The digital world of Smart Cities is changing the nature of planning in a big way, and this could be a problem. Aside from certain sub-disciplines, planning in general is not a technical profession. Planners are conceptual thinkers, relationship-builders, and problem solvers. Their profession is grounded in an awareness of what is happening in the local and wider world, and a recognition of the effects which decisions can have on people and places. Unlike the IT world, which is about rapid change and innovation, planning is about steadiness, calculated strategy, security and predictability. A planning system is a means to achieving an end, not an end in itself.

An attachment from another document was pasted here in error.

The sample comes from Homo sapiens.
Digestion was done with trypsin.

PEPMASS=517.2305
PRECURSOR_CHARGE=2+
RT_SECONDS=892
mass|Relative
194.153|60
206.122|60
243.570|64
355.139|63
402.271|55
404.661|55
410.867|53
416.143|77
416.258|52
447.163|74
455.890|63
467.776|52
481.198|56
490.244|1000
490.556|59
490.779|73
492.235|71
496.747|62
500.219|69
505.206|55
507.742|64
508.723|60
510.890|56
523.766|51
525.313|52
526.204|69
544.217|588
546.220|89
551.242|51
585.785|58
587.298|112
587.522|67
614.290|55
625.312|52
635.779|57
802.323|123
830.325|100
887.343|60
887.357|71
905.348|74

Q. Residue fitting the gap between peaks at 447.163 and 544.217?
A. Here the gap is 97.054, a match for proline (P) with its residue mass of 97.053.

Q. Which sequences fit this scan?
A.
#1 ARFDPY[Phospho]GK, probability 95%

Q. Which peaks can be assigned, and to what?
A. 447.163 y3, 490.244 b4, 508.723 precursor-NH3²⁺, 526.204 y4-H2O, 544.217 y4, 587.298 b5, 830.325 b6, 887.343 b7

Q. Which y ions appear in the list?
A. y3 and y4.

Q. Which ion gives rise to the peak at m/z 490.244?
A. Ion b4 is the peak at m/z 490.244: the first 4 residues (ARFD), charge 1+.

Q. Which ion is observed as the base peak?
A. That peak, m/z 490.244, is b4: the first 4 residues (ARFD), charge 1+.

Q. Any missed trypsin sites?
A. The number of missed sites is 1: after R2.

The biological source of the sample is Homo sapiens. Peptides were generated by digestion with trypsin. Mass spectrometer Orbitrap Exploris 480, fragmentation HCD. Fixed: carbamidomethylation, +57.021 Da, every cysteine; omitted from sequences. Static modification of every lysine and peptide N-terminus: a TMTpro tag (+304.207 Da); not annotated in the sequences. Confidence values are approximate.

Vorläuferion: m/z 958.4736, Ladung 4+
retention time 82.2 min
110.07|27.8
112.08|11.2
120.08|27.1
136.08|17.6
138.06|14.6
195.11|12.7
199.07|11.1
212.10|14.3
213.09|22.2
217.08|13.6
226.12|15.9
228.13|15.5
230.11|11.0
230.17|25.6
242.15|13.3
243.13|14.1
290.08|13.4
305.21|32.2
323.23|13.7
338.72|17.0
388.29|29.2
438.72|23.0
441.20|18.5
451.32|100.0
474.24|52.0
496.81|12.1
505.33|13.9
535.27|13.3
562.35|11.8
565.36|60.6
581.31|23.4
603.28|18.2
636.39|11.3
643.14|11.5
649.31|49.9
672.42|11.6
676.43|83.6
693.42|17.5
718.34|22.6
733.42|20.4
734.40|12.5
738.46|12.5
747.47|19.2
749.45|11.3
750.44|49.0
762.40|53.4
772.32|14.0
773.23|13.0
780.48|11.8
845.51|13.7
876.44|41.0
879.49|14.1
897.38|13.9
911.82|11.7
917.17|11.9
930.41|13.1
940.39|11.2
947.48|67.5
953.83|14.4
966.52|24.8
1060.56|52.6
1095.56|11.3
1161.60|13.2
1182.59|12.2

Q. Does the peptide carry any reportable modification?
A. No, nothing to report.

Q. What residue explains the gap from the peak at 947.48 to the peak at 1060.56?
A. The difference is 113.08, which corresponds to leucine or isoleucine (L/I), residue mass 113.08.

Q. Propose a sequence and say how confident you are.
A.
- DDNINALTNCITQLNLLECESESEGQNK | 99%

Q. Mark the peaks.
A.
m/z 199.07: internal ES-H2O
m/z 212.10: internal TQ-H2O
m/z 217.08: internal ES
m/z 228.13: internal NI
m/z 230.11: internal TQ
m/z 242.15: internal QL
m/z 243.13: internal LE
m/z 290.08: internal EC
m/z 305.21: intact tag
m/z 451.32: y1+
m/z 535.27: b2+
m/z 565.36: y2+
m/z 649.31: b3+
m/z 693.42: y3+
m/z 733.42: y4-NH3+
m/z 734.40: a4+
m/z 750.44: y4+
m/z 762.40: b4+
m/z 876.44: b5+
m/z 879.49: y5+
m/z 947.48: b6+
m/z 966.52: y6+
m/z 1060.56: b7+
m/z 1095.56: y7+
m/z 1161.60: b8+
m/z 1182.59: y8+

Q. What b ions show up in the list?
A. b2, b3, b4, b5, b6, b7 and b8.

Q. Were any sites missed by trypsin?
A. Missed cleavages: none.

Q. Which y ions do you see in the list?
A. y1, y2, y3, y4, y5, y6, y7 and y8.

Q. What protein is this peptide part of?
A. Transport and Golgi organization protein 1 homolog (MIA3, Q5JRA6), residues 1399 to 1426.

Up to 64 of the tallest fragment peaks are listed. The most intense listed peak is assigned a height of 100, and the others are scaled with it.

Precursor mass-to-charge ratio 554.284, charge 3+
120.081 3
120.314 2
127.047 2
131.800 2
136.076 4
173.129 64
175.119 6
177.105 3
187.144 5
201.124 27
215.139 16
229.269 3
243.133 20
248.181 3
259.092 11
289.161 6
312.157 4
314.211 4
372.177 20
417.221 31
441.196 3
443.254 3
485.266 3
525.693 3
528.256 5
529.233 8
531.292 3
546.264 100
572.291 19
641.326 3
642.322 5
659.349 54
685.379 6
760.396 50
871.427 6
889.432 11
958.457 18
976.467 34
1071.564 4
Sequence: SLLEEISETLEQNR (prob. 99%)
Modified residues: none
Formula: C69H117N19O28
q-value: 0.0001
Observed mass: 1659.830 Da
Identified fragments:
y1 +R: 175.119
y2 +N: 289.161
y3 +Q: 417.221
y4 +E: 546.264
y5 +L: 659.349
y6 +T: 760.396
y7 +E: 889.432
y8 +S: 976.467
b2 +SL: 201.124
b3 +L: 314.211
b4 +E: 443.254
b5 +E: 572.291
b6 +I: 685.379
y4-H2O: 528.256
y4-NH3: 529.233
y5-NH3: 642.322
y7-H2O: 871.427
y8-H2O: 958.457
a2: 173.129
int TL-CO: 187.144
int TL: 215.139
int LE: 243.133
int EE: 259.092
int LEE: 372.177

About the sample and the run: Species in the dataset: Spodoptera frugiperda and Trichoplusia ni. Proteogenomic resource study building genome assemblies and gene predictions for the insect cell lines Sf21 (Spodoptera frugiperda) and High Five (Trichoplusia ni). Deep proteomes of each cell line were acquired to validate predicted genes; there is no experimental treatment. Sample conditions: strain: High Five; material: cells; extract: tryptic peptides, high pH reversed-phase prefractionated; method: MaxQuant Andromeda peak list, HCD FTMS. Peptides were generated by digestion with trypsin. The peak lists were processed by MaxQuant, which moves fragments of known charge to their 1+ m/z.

As mentioned earlier, the planning profession is for this reason at a crossroad. With more and more companies seeking to take a slice of the lucrative Smart Cities market, and with ongoing deregulation of council functions, cities are feeling the pressure to compete. As a result, planners knowledge is slowly becoming commoditised by data-driven solutions, and the collection, modelling, and analysis of complex geographic information is becoming more and more the job of the computers than it is of humans. Vast quantities of real-time Big Data from satellite imagery, mobile devices, and sensors are being used by companies in order to build a more accurate understanding of the world, its inhabitants and the dynamics within it. Combined with Streetview imagery and precision mapping, machine learning algorithms can determine and gauge the effects a planning decision will have on the built environment to astonishing accuracy. And this is before one considers the effects which augmented reality, driverless cars, BIM, cyber-security, and e-commerce will have on both cities and the professionals who plan them.